Ephesians 1:1
Paul, an apostle of Jesus Christ by the will of God, to the saints which are at Ephesus, and to the faithful in Christ Jesus:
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(1) By the will of God.—This phrase, used in 1Corinthians 1:1; 2Corinthians 1:1; Colossians 1:1; 2Timothy 1:1 (comp. the equivalent expression of 1Timothy 1:1), appears to be St. Paul’s ordinary designation of the source of his apostolic mission and authority; used whenever there was nothing peculiar in the occasion of the Epistle, or the circumstances of the Church to which it was addressed. It may be contrasted, on the one hand, with the more formal enunciation of his commission, addressed to the Roman Church (Romans 1:1-5), and the indignant and emphatic abruptness of the opening of the Galatian Epistle—“an apostle not of men, neither by man, but by Jesus Christ” (Galatians 1:1). On the other hand, to the Thessalonian churches, in the Epistles written shortly after their conversion, he uses no description of himself whatever (1Thessalonians 1:1; 2Thessalonians 1:1); in the Epistles to the Philippians and to Titus he is simply “the servant of Jesus Christ” (Philippians 1:1; Titus 1:1): to Philemon (for special reasons) “the prisoner of Jesus Christ.” The phrase in the text stands midway between the emphasis of the one class of Epistles and the more familiar simplicity of the other.

To the saints. . . . and to the faithful in Christ Jesus.—Here, as in Colossians 1:2 (“the saints and faithful brethren”) the same persons are described by both epithets. They are “saints,” as “called” (see Romans 1:7; 1Corinthians 1:2) into “the communion of saints” by the grace of God; they are “faithful,” as by their own act believing in Christ and holding fast that faith. The two epithets are correlative to each other. Without the call and the grace of God, men cannot believe; without the energy of faith they cannot be, in effect as well as in opportunity, “saints.” Both epithets belong in capacity and profession to all members of the Church militant; and St. Paul applies them accordingly to the whole body of any church which he addresses, without hesitation or distinction. In living reality they belong only to the “Invisible Church” of the present, which shall form the “Church triumphant” of the hereafter. It has been noted that the use of the word “saints,” as the regular and ordinary name of Christians, is more especially traceable in the later Epistles of St. Paul. So in his speech before Agrippa he says, “Many of the saints did I shut up in prison” (Acts 27:10). The phrase, “in Christ Jesus,” belongs to both the words “saints” and “faithful;” but it is here more closely connected with the latter.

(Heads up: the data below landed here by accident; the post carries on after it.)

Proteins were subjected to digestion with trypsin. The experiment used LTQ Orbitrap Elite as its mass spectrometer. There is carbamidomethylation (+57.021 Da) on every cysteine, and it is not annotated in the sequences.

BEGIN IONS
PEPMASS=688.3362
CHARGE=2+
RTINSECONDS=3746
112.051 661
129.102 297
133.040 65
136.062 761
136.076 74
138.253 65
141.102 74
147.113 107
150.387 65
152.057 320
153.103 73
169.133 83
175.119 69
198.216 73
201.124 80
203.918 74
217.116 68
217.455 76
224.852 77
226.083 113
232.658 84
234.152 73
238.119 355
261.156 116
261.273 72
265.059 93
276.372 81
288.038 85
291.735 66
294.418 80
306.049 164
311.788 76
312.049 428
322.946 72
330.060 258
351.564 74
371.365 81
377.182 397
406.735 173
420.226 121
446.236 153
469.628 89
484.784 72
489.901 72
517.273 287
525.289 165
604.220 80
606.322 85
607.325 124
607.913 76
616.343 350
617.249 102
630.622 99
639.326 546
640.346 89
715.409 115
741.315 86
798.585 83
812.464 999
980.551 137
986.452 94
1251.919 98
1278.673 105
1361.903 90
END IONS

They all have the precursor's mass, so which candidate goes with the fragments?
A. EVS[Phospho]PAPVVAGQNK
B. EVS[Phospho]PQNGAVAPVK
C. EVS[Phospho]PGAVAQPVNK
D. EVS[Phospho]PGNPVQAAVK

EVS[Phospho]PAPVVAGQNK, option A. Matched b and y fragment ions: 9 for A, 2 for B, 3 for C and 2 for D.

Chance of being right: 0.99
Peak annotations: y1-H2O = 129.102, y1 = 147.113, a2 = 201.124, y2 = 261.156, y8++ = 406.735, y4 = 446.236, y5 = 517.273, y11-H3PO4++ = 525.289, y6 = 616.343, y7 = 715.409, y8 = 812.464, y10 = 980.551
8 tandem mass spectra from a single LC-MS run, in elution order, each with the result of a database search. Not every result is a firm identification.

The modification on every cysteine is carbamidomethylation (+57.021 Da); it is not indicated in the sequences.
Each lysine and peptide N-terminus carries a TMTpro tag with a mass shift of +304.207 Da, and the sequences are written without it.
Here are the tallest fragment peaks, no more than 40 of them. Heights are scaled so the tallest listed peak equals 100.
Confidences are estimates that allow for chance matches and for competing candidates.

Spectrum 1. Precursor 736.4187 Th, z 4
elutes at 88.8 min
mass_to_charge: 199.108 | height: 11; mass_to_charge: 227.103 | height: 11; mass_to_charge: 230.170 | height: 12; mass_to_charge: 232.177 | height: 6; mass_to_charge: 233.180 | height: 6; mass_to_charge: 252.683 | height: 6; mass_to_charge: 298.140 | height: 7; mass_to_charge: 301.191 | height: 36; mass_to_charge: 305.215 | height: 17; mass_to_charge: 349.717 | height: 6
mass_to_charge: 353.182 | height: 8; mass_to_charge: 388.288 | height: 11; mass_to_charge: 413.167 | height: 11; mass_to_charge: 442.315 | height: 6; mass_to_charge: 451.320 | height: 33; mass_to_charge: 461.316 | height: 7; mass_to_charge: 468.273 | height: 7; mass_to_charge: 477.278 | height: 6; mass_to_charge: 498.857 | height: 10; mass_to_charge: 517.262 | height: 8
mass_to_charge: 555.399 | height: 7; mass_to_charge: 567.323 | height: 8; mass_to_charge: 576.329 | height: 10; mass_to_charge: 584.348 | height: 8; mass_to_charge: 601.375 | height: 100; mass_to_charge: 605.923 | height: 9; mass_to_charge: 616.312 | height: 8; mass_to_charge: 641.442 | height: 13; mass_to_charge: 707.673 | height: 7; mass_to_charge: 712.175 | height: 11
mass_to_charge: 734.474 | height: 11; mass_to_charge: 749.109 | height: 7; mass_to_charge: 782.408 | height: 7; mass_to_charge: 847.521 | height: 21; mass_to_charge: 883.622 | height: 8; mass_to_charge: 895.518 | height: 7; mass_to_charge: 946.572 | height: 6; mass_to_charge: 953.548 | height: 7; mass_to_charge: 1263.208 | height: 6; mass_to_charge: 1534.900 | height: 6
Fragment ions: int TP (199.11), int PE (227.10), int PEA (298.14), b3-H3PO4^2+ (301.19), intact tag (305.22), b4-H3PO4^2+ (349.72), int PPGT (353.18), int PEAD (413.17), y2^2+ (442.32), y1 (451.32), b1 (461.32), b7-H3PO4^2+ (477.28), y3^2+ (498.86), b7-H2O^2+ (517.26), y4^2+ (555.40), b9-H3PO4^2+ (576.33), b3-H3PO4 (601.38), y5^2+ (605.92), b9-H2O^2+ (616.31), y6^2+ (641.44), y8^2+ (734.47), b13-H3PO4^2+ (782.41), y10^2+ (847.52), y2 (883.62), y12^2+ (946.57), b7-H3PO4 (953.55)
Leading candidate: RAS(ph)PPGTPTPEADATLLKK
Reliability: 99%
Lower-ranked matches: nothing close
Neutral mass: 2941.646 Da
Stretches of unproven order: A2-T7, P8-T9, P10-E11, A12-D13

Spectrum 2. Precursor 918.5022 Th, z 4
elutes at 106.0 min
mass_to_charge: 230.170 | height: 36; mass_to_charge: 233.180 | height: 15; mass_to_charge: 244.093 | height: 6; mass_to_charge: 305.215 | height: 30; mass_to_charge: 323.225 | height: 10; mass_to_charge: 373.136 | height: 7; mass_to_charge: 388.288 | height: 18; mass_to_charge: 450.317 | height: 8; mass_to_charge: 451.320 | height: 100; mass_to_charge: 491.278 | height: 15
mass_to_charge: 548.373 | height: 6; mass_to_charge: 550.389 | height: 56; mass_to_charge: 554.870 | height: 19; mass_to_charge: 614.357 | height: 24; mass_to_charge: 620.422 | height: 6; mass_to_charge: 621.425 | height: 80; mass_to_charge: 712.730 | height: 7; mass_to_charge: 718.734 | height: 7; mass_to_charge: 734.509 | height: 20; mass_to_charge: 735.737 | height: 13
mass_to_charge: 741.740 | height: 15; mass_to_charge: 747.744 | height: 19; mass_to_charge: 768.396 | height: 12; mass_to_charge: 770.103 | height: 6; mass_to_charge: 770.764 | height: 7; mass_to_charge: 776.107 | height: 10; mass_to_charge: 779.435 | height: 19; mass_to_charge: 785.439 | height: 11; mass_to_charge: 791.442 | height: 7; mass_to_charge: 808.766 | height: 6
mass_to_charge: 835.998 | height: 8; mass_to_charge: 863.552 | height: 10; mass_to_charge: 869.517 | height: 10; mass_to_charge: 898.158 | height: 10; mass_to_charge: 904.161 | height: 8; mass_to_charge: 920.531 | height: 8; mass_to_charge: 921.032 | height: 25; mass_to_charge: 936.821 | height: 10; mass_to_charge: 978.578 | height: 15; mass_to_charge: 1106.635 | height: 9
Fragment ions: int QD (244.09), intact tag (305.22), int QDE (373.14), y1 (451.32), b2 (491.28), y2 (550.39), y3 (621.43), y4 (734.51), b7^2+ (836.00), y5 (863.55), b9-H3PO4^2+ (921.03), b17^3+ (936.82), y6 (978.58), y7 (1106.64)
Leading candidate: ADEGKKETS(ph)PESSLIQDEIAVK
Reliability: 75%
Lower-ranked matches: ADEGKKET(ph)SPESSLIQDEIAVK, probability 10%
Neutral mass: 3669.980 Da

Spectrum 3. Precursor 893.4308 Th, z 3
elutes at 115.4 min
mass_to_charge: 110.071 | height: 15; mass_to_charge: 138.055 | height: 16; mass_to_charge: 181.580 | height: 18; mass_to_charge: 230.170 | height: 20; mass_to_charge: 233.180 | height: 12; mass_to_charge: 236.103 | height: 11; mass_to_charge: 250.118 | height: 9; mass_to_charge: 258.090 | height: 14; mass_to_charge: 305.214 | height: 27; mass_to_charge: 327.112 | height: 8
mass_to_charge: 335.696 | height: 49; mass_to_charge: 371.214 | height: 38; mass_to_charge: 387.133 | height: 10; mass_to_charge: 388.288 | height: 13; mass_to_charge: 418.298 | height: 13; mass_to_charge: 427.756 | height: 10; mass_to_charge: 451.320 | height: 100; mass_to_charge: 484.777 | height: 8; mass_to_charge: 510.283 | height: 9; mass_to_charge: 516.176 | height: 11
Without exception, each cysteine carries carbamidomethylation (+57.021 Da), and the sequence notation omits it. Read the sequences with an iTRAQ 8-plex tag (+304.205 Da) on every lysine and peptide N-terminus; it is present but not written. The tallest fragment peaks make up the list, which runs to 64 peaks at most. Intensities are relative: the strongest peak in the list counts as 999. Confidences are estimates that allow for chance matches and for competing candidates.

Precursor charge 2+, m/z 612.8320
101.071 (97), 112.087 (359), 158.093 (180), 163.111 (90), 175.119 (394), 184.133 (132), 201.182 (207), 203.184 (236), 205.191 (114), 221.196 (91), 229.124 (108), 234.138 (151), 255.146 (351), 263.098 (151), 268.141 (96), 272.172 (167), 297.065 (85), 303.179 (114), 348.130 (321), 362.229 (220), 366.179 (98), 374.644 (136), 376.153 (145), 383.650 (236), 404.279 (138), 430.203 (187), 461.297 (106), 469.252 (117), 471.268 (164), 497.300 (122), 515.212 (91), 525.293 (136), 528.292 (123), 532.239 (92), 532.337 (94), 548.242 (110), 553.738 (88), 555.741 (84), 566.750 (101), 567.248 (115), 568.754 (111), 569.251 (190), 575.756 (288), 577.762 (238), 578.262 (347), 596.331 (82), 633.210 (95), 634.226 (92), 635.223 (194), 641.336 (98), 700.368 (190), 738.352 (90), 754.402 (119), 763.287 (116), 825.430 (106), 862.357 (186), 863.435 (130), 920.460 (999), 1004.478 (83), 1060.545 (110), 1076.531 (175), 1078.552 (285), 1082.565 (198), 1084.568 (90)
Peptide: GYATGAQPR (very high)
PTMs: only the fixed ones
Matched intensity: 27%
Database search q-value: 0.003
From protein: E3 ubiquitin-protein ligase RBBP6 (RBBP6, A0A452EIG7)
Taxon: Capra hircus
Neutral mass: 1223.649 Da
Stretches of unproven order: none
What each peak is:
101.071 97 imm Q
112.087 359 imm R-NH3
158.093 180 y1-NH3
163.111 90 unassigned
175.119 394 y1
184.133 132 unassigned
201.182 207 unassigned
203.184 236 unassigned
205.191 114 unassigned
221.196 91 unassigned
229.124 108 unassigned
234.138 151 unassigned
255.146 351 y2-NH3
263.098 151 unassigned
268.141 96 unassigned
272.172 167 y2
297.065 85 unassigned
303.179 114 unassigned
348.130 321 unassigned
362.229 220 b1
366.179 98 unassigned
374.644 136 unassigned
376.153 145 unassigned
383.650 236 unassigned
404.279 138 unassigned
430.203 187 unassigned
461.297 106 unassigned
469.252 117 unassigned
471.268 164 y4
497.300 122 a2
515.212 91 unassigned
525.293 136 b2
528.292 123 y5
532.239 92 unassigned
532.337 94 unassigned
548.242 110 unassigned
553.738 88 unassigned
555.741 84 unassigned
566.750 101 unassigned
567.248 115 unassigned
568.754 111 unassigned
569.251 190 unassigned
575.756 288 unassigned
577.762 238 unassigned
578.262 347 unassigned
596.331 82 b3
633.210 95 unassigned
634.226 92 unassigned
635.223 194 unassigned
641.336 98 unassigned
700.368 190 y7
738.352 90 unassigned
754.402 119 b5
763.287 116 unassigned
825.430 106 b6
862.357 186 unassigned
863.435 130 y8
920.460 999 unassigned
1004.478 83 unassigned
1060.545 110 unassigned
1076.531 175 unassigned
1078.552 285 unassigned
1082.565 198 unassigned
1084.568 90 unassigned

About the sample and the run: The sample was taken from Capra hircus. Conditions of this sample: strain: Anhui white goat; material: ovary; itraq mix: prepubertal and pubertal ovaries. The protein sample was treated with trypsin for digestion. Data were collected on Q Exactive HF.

Which are at Ephesus.—On these words, omitted in the oldest MSS., see the Introduction.



Ephesians 1:1.

That is Paul’s way of describing a church. There were plenty of very imperfect Christians in the community at Ephesus and in the other Asiatic churches to which this letter went. As we know, there were heretics amongst them, and many others to whom the designation of ‘holy’ seemed inapplicable. But Paul classes them all under one category, and describes the whole body of believing people by these two words, which must always go together if either of them is truly applied, ‘saints’ and ‘faithful.’

Now I think that from this simple designation we may gather two or three very obvious indeed, and very familiar and old-fashioned, but also very important, thoughts.

I. A Christian is a saint.

We are accustomed to confine the word to persons who tower above their brethren in holiness and manifest godliness and devoutness. The New Testament never does anything like that. Some people fancy that nobody can be a saint unless he wears a special uniform of certain conventional sanctities. The New Testament does not take that point of view at all, but regards all true believers in Jesus Christ as being, therein and thereby, saints.

Now, what does it mean by that? The word at bottom simply signifies separation. Whatever is told off from a mass for a specific purpose would be called, if it were a thing, ‘holy.’ But there is one special kind of separation which makes a person a saint, and that is separation to God, for His uses, in obedience to His commandment, that He may employ the man as He will. So in the Old Testament the designation ‘holy’ was applied quite as much to the high priest’s mitre or to the sacrificial vessels of the Temple as it was to the people who used them. It did not imply originally, and in the first place, moral qualities at all, but simply that this person or that thing belonged to God. But then you cannot belong to God unless you are like Him. There can be no consecration to God except the heart is being purified. So the ordinary meaning of holiness, as moral purity and cleanness from sin, necessarily comes from the original meaning, separation and devotion to the service of God.